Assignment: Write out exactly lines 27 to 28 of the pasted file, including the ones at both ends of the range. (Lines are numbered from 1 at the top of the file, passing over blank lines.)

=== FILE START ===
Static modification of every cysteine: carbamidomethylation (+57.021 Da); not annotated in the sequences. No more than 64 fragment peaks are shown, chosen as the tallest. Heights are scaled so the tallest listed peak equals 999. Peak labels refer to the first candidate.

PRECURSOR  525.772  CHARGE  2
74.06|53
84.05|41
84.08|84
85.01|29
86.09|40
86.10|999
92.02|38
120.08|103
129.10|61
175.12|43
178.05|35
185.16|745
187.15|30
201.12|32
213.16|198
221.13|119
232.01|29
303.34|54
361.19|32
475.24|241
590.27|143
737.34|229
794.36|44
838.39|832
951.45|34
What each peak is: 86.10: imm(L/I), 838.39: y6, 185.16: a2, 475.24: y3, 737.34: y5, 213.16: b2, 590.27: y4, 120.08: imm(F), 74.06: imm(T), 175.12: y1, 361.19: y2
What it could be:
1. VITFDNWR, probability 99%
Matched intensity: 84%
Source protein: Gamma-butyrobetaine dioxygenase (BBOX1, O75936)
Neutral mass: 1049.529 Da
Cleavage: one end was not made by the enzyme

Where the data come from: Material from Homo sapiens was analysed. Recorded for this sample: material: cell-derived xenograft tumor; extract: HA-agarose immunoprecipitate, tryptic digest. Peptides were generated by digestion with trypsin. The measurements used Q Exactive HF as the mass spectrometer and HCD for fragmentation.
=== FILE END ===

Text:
951.45|34
What each peak is: 86.10: imm(L/I), 838.39: y6, 185.16: a2, 475.24: y3, 737.34: y5, 213.16: b2, 590.27: y4, 120.08: imm(F), 74.06: imm(T), 175.12: y1, 361.19: y2